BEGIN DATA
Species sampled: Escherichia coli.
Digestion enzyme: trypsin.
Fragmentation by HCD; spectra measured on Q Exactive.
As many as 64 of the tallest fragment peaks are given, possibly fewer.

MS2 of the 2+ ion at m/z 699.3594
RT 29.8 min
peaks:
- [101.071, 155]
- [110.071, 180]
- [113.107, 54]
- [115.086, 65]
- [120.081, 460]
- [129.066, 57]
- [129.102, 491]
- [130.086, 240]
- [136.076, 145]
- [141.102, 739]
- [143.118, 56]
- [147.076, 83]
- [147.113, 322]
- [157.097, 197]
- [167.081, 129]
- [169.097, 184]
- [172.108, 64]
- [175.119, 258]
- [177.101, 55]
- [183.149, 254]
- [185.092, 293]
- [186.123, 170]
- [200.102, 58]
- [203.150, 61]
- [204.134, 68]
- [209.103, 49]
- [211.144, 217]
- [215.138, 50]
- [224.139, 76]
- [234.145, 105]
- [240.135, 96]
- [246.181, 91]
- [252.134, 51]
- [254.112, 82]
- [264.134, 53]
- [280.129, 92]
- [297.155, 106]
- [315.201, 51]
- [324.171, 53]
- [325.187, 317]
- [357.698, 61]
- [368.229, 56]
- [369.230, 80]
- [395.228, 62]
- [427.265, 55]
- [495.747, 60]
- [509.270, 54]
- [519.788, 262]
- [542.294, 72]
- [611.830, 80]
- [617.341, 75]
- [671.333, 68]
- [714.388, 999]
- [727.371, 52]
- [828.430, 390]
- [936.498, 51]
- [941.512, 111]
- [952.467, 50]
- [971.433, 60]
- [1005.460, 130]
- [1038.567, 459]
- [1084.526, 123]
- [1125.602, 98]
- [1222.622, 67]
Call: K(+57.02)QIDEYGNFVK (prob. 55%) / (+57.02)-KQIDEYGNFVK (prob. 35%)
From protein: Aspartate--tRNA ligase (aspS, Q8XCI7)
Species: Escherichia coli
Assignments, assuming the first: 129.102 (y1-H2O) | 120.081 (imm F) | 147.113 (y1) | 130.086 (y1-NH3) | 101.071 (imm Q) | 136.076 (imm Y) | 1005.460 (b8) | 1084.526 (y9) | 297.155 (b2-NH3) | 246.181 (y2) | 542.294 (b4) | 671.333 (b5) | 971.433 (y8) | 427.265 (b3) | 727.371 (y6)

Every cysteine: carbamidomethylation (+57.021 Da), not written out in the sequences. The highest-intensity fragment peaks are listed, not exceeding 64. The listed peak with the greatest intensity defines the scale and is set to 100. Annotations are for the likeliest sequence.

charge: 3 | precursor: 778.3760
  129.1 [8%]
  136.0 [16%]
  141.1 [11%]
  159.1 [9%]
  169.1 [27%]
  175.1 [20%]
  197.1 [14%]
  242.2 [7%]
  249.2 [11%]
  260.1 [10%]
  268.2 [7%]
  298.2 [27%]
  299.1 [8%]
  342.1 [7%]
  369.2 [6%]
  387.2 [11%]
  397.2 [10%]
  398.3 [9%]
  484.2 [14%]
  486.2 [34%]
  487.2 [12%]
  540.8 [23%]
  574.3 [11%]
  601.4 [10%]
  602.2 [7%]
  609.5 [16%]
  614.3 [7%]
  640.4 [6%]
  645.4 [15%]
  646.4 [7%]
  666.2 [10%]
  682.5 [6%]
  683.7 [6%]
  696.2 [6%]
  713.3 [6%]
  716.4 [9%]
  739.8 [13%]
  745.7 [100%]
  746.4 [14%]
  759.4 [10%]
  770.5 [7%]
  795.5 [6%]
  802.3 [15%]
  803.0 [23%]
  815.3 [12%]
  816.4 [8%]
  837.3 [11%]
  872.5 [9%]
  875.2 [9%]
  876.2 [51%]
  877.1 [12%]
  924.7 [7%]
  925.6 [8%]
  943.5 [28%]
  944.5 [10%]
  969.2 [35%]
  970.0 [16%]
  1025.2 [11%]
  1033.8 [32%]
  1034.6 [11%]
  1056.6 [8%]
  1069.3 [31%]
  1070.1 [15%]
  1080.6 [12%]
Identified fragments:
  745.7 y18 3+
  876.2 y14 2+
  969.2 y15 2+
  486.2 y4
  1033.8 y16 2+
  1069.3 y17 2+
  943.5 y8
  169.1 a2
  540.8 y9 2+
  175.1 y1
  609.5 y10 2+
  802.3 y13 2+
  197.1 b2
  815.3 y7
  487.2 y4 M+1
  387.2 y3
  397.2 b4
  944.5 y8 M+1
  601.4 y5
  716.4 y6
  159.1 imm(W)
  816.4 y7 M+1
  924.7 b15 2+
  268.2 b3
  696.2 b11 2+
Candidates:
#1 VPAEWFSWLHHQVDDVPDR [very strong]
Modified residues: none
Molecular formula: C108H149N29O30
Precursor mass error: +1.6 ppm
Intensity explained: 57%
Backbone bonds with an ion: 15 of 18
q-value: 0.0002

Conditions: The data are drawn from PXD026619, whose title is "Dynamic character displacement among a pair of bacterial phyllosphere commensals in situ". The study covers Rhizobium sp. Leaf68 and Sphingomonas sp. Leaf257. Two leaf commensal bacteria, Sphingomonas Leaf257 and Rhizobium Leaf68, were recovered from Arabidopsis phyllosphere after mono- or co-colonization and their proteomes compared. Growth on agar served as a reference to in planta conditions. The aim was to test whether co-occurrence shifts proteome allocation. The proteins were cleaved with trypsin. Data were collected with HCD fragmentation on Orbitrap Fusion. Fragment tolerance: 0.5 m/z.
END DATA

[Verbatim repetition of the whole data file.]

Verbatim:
Species sampled: Escherichia coli.
Digestion enzyme: trypsin.
Fragmentation by HCD; spectra measured on Q Exactive.
As many as 64 of the tallest fragment peaks are given, possibly fewer.

MS2 of the 2+ ion at m/z 699.3594
RT 29.8 min
peaks:
- [101.071, 155]
- [110.071, 180]
- [113.107, 54]
- [115.086, 65]
- [120.081, 460]
- [129.066, 57]
- [129.102, 491]
- [130.086, 240]
- [136.076, 145]
- [141.102, 739]
- [143.118, 56]
- [147.076, 83]
- [147.113, 322]
- [157.097, 197]
- [167.081, 129]
- [169.097, 184]
- [172.108, 64]
- [175.119, 258]
- [177.101, 55]
- [183.149, 254]
- [185.092, 293]
- [186.123, 170]
- [200.102, 58]
- [203.150, 61]
- [204.134, 68]
- [209.103, 49]
- [211.144, 217]
- [215.138, 50]
- [224.139, 76]
- [234.145, 105]
- [240.135, 96]
- [246.181, 91]
- [252.134, 51]
- [254.112, 82]
- [264.134, 53]
- [280.129, 92]
- [297.155, 106]
- [315.201, 51]
- [324.171, 53]
- [325.187, 317]
- [357.698, 61]
- [368.229, 56]
- [369.230, 80]
- [395.228, 62]
- [427.265, 55]
- [495.747, 60]
- [509.270, 54]
- [519.788, 262]
- [542.294, 72]
- [611.830, 80]
- [617.341, 75]
- [671.333, 68]
- [714.388, 999]
- [727.371, 52]
- [828.430, 390]
- [936.498, 51]
- [941.512, 111]
- [952.467, 50]
- [971.433, 60]
- [1005.460, 130]
- [1038.567, 459]
- [1084.526, 123]
- [1125.602, 98]
- [1222.622, 67]
Call: K(+57.02)QIDEYGNFVK (prob. 55%) / (+57.02)-KQIDEYGNFVK (prob. 35%)
From protein: Aspartate--tRNA ligase (aspS, Q8XCI7)
Species: Escherichia coli
Assignments, assuming the first: 129.102 (y1-H2O) | 120.081 (imm F) | 147.113 (y1) | 130.086 (y1-NH3) | 101.071 (imm Q) | 136.076 (imm Y) | 1005.460 (b8) | 1084.526 (y9) | 297.155 (b2-NH3) | 246.181 (y2) | 542.294 (b4) | 671.333 (b5) | 971.433 (y8) | 427.265 (b3) | 727.371 (y6)

Every cysteine: carbamidomethylation (+57.021 Da), not written out in the sequences. The highest-intensity fragment peaks are listed, not exceeding 64. The listed peak with the greatest intensity defines the scale and is set to 100. Annotations are for the likeliest sequence.

charge: 3 | precursor: 778.3760
  129.1 [8%]
  136.0 [16%]
  141.1 [11%]
  159.1 [9%]
  169.1 [27%]
  175.1 [20%]
  197.1 [14%]
  242.2 [7%]
  249.2 [11%]
  260.1 [10%]
  268.2 [7%]
  298.2 [27%]
  299.1 [8%]
  342.1 [7%]
  369.2 [6%]
  387.2 [11%]
  397.2 [10%]
  398.3 [9%]
  484.2 [14%]
  486.2 [34%]
  487.2 [12%]
  540.8 [23%]
  574.3 [11%]
  601.4 [10%]
  602.2 [7%]
  609.5 [16%]
  614.3 [7%]
  640.4 [6%]
  645.4 [15%]
  646.4 [7%]
  666.2 [10%]
  682.5 [6%]
  683.7 [6%]
  696.2 [6%]
  713.3 [6%]
  716.4 [9%]
  739.8 [13%]
  745.7 [100%]
  746.4 [14%]
  759.4 [10%]
  770.5 [7%]
  795.5 [6%]
  802.3 [15%]
  803.0 [23%]
  815.3 [12%]
  816.4 [8%]
  837.3 [11%]
  872.5 [9%]
  875.2 [9%]
  876.2 [51%]
  877.1 [12%]
  924.7 [7%]
  925.6 [8%]
  943.5 [28%]
  944.5 [10%]
  969.2 [35%]
  970.0 [16%]
  1025.2 [11%]
  1033.8 [32%]
  1034.6 [11%]
  1056.6 [8%]
  1069.3 [31%]
  1070.1 [15%]
  1080.6 [12%]
Identified fragments:
  745.7 y18 3+
  876.2 y14 2+
  969.2 y15 2+
  486.2 y4
  1033.8 y16 2+
  1069.3 y17 2+
  943.5 y8
  169.1 a2
  540.8 y9 2+
  175.1 y1
  609.5 y10 2+
  802.3 y13 2+
  197.1 b2
  815.3 y7
  487.2 y4 M+1
  387.2 y3
  397.2 b4
  944.5 y8 M+1
  601.4 y5
  716.4 y6
  159.1 imm(W)
  816.4 y7 M+1
  924.7 b15 2+
  268.2 b3
  696.2 b11 2+
Candidates:
#1 VPAEWFSWLHHQVDDVPDR [very strong]
Modified residues: none
Molecular formula: C108H149N29O30
Precursor mass error: +1.6 ppm
Intensity explained: 57%
Backbone bonds with an ion: 15 of 18
q-value: 0.0002

Conditions: The data are drawn from PXD026619, whose title is "Dynamic character displacement among a pair of bacterial phyllosphere commensals in situ". The study covers Rhizobium sp. Leaf68 and Sphingomonas sp. Leaf257. Two leaf commensal bacteria, Sphingomonas Leaf257 and Rhizobium Leaf68, were recovered from Arabidopsis phyllosphere after mono- or co-colonization and their proteomes compared. Growth on agar served as a reference to in planta conditions. The aim was to test whether co-occurrence shifts proteome allocation. The proteins were cleaved with trypsin. Data were collected with HCD fragmentation on Orbitrap Fusion. Fragment tolerance: 0.5 m/z.